Of those, Alabama and Iowa rely so heavily on their defenses that they seemed destined to remain embroiled in a series of nail-biters — and there’s at least one that they might not block a kick on the last play, as both have had to do to retain their perfect records. Iowa certainly has been the shakiest, but that only makes them the most impressive in that the Hawkeyes have never been 8-0 before and had absolutely no expectation of being so this season. They smell like a team of destiny, no?
Cincinnati still has some tough games remaining against ranked Big East foes West Virginia and Pittsburgh, but you’ve got to like their chances to remain unbeaten. However, it doesn’t appear that they’d jump all the way into the championship game. We’ll see.
Halloween in Eugene
When USC jumped on top of California a few weeks ago and stepped on the Bears’ throat en route to a 30-3 rout in Berkeley, it looked like the Trojans were maturing into another of Pete Carroll’s championship-caliber teams. But Notre Dame and Oregon State both showed that this USC team does not have either the killer instinct or the experience to overwhelm a motivated team that won’t beat itself.
Three times this year, including the loss at not-so-great-after-all Washington, the Trojans have been outplayed and outscored in the fourth quarter. The past two weeks, they have given up two fourth-quarter touchdowns and were left fighting for their lives down the stretch.
They won’t be able to survive that kind of late-game sag on a wild Halloween night scene in Eugene, Ore. The winner of that one will be almost set for the Rose Bowl, although Arizona is still lurking on both of their schedules. Ducks QB Jeremiah Masoli is back, and Chip Kelly’s offense is running at full throttle.
Showdown in Stillwater
Hey, wasn’t Oklahoma State supposed to fade into the background after running back Kendall Hunter was hurt and then Dez Bryant was thrown for a loss by the NCAA for contact with an agent? The Cowboys have done pretty much the opposite of that, posting four impressive wins in a row, and now they’re poised to send shockwaves through college football. The Texas Longhorns ride into Stillwater this week, in what appears to be the toughest test remaining for the Longhorns.
The Cowboys have continued to run the ball hard and well, and Zac Robinson has conducted the offense masterfully, spreading the ball around better than ever. Moreover, they’re finding nuances in their offense they didn’t know they had. Robinson hit Wilson Youman and Cooper Bassett each for a touchdown Saturday against Baylor as OSU moved to 6-1 on the season. It was the first time in 27 games that Mike Gundy’s offense had thrown a touchdown pass to a tight end.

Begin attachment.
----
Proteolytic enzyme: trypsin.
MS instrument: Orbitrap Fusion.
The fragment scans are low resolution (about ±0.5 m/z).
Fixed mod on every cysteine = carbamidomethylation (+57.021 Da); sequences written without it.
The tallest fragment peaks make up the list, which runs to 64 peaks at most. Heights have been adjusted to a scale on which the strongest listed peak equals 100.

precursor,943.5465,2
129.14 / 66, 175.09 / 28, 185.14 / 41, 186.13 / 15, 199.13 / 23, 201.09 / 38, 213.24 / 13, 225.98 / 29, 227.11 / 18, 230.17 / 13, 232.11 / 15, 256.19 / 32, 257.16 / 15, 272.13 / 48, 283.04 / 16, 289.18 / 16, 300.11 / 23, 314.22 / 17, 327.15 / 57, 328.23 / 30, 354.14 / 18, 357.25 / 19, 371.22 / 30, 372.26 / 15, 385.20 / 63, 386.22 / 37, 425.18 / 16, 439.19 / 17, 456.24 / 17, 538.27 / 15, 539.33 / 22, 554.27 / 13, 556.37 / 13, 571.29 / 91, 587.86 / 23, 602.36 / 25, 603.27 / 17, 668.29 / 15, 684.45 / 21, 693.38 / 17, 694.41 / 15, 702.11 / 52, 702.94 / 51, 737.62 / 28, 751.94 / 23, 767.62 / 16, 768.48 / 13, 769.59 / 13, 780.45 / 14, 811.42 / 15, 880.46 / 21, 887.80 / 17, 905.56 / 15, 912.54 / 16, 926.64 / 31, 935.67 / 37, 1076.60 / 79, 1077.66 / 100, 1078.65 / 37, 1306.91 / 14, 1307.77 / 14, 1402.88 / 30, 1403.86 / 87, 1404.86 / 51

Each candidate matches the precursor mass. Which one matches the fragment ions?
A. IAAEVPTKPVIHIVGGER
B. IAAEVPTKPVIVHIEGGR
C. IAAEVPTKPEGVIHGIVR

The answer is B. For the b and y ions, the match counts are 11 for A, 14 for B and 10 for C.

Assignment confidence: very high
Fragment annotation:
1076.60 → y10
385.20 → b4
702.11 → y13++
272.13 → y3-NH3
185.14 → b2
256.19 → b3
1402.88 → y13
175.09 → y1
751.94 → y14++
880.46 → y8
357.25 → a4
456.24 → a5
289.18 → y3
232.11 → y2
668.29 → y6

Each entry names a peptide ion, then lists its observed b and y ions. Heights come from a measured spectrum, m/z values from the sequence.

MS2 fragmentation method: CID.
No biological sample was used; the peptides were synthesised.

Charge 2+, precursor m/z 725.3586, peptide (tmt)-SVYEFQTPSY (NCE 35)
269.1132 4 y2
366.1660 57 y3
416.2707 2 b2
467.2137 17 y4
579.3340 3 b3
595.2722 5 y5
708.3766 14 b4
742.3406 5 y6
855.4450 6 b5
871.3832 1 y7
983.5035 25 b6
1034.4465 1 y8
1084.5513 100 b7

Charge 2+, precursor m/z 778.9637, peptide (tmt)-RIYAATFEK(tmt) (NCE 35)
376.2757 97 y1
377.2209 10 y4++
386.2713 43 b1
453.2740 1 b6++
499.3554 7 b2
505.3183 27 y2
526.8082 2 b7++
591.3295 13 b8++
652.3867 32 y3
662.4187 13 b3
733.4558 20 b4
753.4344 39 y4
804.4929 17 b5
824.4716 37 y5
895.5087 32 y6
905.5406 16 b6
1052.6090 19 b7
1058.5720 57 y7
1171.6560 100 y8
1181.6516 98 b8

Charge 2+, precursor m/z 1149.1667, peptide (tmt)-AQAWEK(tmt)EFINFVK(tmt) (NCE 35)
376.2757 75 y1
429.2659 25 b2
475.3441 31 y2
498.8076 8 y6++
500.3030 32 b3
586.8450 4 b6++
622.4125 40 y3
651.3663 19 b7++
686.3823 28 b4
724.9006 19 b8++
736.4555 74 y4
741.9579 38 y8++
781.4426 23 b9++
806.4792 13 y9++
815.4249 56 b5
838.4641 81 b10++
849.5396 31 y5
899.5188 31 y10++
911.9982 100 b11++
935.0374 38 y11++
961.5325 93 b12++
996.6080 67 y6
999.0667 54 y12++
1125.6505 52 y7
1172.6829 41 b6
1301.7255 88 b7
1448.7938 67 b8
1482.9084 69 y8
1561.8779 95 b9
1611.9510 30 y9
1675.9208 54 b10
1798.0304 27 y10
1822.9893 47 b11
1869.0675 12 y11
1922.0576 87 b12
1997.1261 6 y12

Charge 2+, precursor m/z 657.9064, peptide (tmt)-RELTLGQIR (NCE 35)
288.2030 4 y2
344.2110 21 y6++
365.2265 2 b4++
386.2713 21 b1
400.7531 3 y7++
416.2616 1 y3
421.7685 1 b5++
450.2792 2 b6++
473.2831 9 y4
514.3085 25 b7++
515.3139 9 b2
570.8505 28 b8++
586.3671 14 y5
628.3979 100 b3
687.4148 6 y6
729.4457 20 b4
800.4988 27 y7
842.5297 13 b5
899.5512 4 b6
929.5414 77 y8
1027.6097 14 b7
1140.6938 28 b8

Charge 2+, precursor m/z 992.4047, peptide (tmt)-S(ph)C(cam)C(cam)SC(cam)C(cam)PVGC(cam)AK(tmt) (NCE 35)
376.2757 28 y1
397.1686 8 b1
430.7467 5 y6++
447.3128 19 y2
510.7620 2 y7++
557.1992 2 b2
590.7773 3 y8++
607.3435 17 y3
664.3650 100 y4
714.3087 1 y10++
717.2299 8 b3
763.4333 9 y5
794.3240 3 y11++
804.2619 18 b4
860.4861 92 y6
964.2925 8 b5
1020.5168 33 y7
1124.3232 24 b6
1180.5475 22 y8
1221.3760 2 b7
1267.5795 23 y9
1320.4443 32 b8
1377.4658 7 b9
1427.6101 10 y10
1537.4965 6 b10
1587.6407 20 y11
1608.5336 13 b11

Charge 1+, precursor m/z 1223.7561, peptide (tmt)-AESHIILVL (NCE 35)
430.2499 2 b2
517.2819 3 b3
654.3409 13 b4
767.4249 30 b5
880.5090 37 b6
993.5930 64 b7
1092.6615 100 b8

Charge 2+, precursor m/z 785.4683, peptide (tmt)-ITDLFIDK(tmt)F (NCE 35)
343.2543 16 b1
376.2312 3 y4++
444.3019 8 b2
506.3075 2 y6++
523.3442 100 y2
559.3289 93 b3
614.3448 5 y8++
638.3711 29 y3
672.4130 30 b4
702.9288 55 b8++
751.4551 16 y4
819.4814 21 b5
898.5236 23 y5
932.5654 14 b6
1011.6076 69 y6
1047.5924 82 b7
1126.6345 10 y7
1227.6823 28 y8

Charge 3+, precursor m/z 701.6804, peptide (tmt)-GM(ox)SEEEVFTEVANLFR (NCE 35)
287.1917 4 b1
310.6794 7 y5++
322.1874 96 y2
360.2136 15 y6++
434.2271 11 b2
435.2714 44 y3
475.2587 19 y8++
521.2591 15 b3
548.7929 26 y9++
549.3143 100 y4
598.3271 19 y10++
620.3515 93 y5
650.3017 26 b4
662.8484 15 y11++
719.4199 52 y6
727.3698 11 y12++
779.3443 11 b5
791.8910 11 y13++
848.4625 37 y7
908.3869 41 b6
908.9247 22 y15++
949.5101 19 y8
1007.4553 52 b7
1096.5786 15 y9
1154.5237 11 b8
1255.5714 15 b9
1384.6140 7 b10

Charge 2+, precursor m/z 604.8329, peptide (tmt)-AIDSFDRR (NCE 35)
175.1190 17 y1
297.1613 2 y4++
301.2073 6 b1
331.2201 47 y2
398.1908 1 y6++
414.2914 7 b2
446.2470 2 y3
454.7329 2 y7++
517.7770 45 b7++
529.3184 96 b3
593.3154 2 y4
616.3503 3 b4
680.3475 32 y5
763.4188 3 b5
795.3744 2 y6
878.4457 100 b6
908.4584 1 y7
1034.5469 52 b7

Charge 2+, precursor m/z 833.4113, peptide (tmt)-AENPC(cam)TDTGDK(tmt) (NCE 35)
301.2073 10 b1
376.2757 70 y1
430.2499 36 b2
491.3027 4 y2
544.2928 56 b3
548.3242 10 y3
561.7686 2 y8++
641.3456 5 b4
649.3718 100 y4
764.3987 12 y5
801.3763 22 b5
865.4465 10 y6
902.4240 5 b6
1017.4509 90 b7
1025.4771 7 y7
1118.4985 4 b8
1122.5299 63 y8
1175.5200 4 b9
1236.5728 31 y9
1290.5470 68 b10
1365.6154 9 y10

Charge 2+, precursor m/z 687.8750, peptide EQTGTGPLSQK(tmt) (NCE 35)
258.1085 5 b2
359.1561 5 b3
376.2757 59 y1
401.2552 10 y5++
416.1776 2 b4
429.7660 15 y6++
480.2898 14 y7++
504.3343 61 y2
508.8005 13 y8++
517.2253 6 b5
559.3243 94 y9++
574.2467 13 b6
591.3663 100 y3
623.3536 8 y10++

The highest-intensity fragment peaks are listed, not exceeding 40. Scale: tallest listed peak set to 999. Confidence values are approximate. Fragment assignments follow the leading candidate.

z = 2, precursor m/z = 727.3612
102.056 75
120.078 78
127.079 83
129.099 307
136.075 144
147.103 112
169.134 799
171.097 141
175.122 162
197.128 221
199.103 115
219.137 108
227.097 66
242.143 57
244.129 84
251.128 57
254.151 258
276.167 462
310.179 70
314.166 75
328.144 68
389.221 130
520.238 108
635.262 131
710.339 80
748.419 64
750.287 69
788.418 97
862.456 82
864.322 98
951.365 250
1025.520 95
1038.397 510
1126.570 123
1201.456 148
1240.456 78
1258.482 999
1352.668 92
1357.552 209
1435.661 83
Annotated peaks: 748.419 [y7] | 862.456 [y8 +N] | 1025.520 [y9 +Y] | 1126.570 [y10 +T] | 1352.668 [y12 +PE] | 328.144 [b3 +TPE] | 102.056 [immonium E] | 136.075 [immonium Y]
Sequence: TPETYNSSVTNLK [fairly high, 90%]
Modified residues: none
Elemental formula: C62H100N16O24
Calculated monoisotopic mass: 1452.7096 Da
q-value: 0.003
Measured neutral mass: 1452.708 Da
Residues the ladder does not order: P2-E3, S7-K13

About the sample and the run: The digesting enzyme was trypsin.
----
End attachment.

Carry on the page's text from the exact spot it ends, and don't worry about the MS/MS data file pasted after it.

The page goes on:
As hot and high-and-mighty as Texas is, Oklahoma State is also unbeaten in the Big 12 and would take over the lead in the South Division with a victory. Don’t put it past ’em.
You can’t leave, all the plants are gonna die
Be prepared to see more juniors than ever jump to the NFL after this season — far more than the usual 35-45 — because of a rookie salary structure that is expected to be bargained into place after next season. What’s more, the Sam Bradford situation is one that will weigh heavily into conversations, as it should for potential high picks.
Making matters even worse for colleges is the way that NFL scouts are not getting the kind of film and information they have in the past because of a dispute over film rights, and some information underclassmen get from the NFL after this year on their draft potential might not be as reliable as in the past.
Add it all up, and it could be a perfect storm that leaves college coaches with less persuasiveness on their side as in normal years … and could lead to as many as 100 players leaving early.
A glance ahead
Thursday, Oct. 29
North Carolina at Virginia Tech: The Hokies try to get back into the top 10 and into BCS consideration.
Friday, Oct. 30
West Virginia at South Florida: This is a key game in the Big East. Will Bulls will find a way not to lose their third in a row?
Saturday, Oct. 31
Cincinnati at Syracuse: Every time the Bearcats play now, it’s worth paying attention.
Indiana at Iowa: The unlucky Hoosiers have the firepower to keep Hawkeyes uncomfortable.
Georgia vs. Florida: Will the Bulldogs make their underachieving season a success, after all?
Kansas State at Oklahoma: The North Division leaders take on the Sooners, who already have three losses.
Texas at Oklahoma State: The Cowboys have become one of the most potent sleepers out there.
USC at Oregon: There’s lots of future NFL offensive talent on the field, with a Rose Bowl bid nearly on the line.